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Green electricity in the USA

By Dave Elliott

The share of renewables is growing in the United States, up from its current 13%, although the US does not have a nationwide renewable electricity target. However 30 individual states and the District of Columbia do, adding up to a cumulative target of about 18% by 2025. California has a particularly ambitious target, requiring the main utilities to deliver 33% renewable electricity by 2020, excluding generation from large hydro. The National Renewable Energy Lab has developed scenarios showing that the US could potentially generate 80% of its electricity from renewables by 2050 in its 2012 Renewable Electricity Futures Study, but that would require significant policy changes. There’s an interesting comparisons of the US with Germany in the first issue of the US-German Clean Energy Leadership Transatlantic Bridge publication, compiled by Ecofys: it’s some way behind overall, although leading on wind: US-German.CELS@ecofys.com.

Certainly the wind energy expansion has been dramatic. Lawrence Berkeley National Lab’s 2012 Wind Technologies Market Report  for the US Dept. of Energy, notes that wind power installations in 2012 were over 90% higher than in 2011 and 30% more than the previous record in 2009. Cumulative wind capacity grew by 28% in 2012, raising the total to 60 GW.  But it warned that even with a short-term extension of federal tax incentives now in place, the U.S. wind power industry is facing uncertain times.’ Given the (political) delay in setting the production tax credit and the uncertainty it caused ‘it will take time to rebuild the project pipeline, ensuring a slow year for new capacity additions in 2013. Continued low natural gas prices, modest electricity demand growth, and limited near-term demand from state renewables portfolio standards have also put a damper on industry growth expectations. What these trends mean for the medium to longer term remains to be seen, dictated in part by future natural gas prices, fossil plant retirements, and policy decisions, although recent declines in the price of wind energy have boosted the prospects for future growth.’ http://emp.lbl.gov/reports/re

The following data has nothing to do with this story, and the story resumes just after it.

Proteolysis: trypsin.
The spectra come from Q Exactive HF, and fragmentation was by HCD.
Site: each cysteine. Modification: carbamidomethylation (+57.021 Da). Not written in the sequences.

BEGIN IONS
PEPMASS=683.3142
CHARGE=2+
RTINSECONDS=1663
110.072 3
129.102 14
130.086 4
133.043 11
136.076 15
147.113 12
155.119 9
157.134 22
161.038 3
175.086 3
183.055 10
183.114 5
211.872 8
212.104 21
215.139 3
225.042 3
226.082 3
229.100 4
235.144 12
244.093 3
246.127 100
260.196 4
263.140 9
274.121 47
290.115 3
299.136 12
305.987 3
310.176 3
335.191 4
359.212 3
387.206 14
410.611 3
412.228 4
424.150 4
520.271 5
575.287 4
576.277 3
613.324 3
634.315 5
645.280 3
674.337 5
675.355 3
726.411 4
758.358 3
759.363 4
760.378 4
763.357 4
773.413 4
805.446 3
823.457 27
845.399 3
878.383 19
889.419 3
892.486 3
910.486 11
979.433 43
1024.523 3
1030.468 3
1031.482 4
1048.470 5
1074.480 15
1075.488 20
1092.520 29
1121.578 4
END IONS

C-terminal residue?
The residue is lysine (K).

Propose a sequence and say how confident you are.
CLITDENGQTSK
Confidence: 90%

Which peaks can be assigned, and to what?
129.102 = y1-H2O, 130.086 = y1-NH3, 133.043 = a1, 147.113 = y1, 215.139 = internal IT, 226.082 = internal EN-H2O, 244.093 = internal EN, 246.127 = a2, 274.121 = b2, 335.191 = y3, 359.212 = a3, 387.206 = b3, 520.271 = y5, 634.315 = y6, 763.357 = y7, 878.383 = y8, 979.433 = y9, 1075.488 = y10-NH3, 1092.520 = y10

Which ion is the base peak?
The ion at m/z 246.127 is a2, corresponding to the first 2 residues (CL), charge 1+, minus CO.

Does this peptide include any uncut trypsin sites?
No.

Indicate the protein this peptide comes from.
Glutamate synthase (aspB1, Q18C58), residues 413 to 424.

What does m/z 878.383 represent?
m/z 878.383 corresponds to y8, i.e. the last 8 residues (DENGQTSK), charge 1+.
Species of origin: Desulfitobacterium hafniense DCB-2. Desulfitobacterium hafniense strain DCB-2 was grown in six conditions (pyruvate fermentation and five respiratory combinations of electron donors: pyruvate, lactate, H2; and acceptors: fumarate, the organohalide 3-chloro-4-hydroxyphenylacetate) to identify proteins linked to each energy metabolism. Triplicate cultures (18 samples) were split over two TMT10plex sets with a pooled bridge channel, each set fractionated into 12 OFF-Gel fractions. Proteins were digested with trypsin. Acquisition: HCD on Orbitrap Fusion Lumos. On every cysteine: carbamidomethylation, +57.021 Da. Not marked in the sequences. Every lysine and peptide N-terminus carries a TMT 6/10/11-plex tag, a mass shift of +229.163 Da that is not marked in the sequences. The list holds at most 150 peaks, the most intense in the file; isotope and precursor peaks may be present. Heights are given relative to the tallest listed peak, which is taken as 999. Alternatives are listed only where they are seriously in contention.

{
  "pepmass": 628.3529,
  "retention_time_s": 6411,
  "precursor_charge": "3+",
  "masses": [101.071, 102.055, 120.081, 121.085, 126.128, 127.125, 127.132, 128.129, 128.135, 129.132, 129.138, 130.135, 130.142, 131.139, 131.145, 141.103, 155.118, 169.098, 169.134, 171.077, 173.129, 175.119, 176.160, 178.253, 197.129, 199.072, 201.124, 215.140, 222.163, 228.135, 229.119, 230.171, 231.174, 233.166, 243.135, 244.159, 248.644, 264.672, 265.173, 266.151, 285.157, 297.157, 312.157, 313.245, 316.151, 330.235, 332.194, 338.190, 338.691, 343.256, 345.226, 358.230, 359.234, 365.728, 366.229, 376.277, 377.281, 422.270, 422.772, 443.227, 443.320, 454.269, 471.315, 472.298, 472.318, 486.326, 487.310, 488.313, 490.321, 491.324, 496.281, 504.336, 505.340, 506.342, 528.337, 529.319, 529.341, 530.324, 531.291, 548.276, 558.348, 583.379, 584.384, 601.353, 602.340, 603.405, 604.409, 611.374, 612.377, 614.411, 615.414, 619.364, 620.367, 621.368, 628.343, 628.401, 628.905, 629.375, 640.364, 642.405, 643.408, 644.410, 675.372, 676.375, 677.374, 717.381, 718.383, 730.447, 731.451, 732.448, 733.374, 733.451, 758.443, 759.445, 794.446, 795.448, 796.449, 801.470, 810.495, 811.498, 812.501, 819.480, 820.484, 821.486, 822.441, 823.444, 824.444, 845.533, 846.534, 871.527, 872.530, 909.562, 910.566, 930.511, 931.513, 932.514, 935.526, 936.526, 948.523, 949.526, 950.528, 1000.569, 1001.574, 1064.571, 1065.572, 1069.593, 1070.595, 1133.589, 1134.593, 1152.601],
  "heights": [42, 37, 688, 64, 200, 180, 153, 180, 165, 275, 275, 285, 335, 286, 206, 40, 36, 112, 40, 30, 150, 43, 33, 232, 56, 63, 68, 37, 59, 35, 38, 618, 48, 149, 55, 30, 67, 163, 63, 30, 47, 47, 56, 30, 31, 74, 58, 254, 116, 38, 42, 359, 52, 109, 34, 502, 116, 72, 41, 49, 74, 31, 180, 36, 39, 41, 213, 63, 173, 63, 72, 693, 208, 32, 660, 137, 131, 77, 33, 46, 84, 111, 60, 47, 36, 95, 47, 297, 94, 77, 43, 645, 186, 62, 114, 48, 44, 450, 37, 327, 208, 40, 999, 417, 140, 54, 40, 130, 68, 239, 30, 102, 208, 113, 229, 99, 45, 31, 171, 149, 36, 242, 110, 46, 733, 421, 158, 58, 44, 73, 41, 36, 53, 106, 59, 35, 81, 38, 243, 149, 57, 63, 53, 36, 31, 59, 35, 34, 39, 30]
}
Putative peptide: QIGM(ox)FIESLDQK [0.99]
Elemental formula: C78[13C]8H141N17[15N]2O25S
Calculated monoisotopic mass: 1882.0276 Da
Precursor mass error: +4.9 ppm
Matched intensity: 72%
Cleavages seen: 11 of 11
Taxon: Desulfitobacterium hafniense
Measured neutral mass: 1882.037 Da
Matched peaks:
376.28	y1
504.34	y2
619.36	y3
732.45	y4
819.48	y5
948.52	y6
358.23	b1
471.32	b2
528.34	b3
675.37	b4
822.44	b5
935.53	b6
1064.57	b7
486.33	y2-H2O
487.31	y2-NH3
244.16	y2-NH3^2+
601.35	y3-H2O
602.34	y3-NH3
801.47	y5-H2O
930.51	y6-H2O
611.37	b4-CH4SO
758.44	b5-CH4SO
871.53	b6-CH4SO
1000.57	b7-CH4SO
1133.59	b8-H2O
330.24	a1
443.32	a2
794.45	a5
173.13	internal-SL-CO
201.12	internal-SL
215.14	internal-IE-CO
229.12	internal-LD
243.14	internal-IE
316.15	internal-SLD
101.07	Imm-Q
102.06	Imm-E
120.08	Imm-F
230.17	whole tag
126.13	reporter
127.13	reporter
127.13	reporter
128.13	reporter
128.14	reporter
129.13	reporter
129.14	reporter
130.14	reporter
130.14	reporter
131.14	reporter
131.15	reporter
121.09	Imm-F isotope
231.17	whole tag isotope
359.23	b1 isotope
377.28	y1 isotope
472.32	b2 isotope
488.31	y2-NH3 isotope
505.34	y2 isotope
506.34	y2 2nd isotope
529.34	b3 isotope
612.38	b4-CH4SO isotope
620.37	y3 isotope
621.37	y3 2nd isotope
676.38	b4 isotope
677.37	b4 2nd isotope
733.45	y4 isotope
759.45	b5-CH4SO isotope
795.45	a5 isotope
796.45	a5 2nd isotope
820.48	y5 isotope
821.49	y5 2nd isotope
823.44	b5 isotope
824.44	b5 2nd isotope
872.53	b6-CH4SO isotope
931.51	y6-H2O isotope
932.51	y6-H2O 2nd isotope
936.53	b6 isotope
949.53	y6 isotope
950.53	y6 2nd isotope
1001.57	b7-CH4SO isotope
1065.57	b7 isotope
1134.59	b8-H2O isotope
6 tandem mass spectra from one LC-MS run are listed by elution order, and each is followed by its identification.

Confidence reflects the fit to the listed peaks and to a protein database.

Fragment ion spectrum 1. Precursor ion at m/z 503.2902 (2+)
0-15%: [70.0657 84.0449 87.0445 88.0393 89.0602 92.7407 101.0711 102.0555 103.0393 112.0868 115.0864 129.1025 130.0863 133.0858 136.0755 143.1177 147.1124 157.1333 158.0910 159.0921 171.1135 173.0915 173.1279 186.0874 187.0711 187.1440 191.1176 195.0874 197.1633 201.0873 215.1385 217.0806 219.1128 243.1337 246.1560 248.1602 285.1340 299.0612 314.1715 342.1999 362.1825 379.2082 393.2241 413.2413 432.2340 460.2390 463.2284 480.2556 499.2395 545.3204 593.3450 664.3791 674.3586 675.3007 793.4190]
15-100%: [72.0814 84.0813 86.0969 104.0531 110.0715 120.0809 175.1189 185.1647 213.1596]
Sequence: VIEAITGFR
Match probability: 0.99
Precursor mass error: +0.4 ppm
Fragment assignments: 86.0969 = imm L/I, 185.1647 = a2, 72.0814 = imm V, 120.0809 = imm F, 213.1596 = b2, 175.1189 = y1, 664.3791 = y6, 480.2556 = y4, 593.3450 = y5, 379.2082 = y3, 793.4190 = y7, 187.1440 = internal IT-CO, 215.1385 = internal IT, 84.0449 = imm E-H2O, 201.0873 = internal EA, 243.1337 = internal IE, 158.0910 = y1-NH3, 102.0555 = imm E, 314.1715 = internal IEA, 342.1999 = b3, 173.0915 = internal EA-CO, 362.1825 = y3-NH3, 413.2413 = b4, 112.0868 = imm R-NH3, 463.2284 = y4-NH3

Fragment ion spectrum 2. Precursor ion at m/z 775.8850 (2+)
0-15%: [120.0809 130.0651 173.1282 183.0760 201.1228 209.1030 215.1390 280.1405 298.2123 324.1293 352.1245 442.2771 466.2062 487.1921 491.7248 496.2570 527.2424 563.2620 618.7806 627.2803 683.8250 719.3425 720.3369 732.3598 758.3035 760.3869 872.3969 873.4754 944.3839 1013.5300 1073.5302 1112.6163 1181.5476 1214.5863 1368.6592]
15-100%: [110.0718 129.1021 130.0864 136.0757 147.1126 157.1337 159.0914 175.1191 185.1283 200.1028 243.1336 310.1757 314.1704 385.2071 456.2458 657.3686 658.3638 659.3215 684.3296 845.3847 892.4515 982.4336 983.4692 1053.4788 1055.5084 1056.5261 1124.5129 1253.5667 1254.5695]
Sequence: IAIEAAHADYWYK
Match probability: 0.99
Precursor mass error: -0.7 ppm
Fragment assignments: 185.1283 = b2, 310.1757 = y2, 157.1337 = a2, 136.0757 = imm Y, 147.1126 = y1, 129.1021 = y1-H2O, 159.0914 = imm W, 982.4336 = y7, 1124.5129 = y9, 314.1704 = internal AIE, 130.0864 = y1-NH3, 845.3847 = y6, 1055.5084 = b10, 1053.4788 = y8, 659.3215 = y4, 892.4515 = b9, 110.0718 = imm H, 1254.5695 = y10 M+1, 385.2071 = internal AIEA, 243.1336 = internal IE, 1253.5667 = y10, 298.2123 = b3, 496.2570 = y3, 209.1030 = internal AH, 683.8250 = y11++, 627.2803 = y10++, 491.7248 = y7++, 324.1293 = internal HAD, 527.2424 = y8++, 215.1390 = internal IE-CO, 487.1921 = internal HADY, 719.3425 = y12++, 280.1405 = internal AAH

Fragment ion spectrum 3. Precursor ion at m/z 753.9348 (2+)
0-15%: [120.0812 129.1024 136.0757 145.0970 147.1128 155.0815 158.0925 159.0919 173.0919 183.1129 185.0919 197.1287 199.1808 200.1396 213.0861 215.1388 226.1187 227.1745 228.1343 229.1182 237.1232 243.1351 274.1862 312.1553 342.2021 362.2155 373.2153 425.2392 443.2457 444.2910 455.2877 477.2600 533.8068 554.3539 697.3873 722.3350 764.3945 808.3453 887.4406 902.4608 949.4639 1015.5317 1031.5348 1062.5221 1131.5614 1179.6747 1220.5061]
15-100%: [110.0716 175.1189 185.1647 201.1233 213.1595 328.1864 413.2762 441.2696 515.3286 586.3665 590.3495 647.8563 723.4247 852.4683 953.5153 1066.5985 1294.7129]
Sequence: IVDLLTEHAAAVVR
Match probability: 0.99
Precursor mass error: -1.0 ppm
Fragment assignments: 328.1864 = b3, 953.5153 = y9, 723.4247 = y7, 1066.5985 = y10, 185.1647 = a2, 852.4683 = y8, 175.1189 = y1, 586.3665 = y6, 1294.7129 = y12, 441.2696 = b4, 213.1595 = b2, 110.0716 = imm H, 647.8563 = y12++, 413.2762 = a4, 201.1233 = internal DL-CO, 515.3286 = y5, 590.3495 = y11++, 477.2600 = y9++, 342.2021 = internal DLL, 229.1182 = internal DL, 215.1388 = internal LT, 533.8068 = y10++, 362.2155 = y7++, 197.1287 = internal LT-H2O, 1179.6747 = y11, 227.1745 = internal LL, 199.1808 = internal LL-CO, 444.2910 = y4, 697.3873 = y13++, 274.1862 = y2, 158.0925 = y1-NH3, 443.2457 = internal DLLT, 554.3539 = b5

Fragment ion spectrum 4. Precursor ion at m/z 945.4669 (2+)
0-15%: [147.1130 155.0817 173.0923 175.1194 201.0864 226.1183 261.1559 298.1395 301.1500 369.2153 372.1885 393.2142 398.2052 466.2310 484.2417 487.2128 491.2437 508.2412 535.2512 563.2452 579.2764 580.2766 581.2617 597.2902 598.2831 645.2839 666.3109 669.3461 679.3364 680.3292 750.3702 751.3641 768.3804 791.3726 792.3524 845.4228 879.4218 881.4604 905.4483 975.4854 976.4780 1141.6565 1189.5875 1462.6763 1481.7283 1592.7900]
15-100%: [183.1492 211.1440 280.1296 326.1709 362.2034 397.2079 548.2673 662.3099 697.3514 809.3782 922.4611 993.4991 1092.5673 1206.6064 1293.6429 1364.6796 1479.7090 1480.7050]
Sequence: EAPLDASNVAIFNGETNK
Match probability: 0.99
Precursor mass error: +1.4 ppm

The American Wind Energy Association said that the wind power industry ‘slowed dramatically’ in the first half of 2013, and it cited the late extension of the PTC and ‘historic levels’ of installation at the end of 2012 as reasons. But it insisted that activity was ‘picking up’ with over 3,950MW of long-term power purchase agreements signed, over 1,300MW of self-builds announced by utilities and 1,280MW under construction.